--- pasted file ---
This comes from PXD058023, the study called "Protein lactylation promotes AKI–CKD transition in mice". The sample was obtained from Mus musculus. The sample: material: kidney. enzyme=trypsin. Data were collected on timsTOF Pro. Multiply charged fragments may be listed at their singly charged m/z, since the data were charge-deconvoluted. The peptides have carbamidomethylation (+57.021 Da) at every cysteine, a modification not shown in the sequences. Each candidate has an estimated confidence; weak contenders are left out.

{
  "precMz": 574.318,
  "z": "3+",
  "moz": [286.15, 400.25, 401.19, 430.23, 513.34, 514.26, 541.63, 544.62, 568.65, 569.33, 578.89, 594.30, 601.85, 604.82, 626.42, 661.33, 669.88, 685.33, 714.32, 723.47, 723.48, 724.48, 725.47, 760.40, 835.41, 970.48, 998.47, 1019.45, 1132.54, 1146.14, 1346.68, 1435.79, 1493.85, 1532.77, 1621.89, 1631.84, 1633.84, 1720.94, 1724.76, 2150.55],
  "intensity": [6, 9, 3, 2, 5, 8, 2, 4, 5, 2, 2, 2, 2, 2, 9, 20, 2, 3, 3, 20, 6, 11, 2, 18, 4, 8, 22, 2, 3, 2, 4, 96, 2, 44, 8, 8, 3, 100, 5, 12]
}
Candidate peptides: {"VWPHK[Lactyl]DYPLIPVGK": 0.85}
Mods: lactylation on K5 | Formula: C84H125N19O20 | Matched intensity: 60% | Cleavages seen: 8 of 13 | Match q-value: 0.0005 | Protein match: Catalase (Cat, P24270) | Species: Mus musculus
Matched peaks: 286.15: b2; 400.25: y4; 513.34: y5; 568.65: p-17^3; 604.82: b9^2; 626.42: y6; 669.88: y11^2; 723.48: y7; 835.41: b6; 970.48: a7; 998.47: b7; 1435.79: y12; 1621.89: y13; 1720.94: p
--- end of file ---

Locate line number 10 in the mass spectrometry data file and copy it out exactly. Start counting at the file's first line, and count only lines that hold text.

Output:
Matched peaks: 286.15: b2; 400.25: y4; 513.34: y5; 568.65: p-17^3; 604.82: b9^2; 626.42: y6; 669.88: y11^2; 723.48: y7; 835.41: b6; 970.48: a7; 998.47: b7; 1435.79: y12; 1621.89: y13; 1720.94: p